Now we’ve got that out of the way, let’s go through each section…


Down the middle of the template are the following demographics for you to fill out: Age; Gender; Marital Status; Number & age of children; Where they live; Occupation; Job title; Annual income; and Level of education. There is one extra one there called “Quote”. This is where you should put a quote they’ve heard that they’re most likely to resonate with.

Goals & Values

In the top left is an area to put their goals & values. Think of as many areas of their life as possible where goals and values would be important. This could be professionally, for their family, for their wealth, for their community, for their religion, and more.

Goals are what the person would like to achieve, whereas values are aspiring qualities they would like to express. For example, someone could have the goal to build a safe space for women to date online with the value of open-mindedness to explore new ways to do this.

Sources of Information

In the bottom left there is an area to put all the sources of information the person would have. There are places to put books, magazines, blogs/websites, conferences, influencers and other. Feel free to add/take away from these options depending on your ideal customer. For example, documentaries might be a source of information for them.

Understanding where someone gets their information from is going to help your marketing massively. Not only will it give you ideas of places you can market, but it will also give you an idea of the type of language the person resonates with the most.

Challenges & Pain Points

In the top right is an area to put challenges and pain points. This isn’t only related to your product or service, but the day-to-day challenges and pain points they have. But of course, any challenge & pain points they have that your product or service will solve are important. 

This is the area you’re most likely to put assumptions down rather than facts. You’re likely to have a bias to assume they have challenges & pain points that your product or service will solve. It’s really important to do your research here to find out if that’s the truth.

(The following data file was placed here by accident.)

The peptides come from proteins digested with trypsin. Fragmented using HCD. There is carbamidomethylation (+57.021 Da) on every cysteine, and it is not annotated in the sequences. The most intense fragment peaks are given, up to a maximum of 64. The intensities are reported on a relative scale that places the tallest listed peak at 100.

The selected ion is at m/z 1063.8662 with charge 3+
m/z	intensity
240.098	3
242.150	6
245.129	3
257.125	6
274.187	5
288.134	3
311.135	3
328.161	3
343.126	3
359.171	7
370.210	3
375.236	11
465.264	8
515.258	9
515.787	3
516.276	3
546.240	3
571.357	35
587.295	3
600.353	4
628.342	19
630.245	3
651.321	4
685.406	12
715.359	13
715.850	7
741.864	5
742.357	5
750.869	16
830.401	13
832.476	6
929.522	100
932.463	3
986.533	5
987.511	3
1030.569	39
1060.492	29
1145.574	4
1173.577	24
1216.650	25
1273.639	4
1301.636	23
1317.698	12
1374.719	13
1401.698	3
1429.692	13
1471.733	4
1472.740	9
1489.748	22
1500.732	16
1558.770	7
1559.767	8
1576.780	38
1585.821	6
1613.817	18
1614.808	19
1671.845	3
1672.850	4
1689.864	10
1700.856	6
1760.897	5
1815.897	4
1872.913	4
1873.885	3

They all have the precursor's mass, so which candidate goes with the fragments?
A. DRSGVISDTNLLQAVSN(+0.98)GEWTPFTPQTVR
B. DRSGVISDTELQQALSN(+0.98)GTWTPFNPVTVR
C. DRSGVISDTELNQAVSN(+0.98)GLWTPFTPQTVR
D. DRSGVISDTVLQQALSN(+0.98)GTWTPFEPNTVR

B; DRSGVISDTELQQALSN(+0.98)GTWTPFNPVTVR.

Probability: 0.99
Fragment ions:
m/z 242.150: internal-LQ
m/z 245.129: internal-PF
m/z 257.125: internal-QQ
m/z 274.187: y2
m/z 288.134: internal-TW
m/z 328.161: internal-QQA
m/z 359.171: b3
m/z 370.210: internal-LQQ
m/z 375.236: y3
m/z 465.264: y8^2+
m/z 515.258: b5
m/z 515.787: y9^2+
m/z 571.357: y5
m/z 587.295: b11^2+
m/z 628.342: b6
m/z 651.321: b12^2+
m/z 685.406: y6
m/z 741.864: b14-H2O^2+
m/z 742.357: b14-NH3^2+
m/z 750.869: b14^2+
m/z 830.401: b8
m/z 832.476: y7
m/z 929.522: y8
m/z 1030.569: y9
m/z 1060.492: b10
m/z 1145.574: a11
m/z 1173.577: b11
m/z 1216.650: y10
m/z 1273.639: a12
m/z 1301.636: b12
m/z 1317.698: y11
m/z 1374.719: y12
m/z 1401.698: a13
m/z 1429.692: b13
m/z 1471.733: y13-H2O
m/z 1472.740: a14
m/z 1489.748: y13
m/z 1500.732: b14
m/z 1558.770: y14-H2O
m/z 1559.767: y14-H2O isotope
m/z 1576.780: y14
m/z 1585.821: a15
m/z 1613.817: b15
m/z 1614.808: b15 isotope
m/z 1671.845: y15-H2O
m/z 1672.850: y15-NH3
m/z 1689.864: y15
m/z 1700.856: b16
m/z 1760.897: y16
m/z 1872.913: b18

Objections & Role

The final area in the bottom right is to put any objections this person might have to your product/service and their role in the decision-making process.

Once again, being clear on the objections will help your marketing language as you’ll be able to deal with the objections there and then. Failing that, you’ll still be well-equipped to deal with them on the sales call.

The role in the decision-making process is also important. They might not necessarily be the decision-maker, but someone who influences the decision of the decision-maker. For example, if you’re selling software for accountants to large accountancy firms, it’s likely that the accountants that use the software day-to-day won’t be the people who make the final decision to use your software or not. But, they’re going to have influence over the people higher up the chain who do make those decisions, so it could be a good idea still to target them with your marketing.

The Cherry on Top

The final part and a great way to visualise your individual is to put a picture of them in the middle. I like to put a picture of them in action rather than just your standard headshot.

If you’re using the Canva template I’ve provided, you can go to elements on the left menu, search for your type of person and then click photos. You will then have a bank of photos to choose from.


There you have it, your very own customer avatar. As I explained earlier, it’s always best to do more than one and actually use them to determine your marketing activities and in other decision-making processes.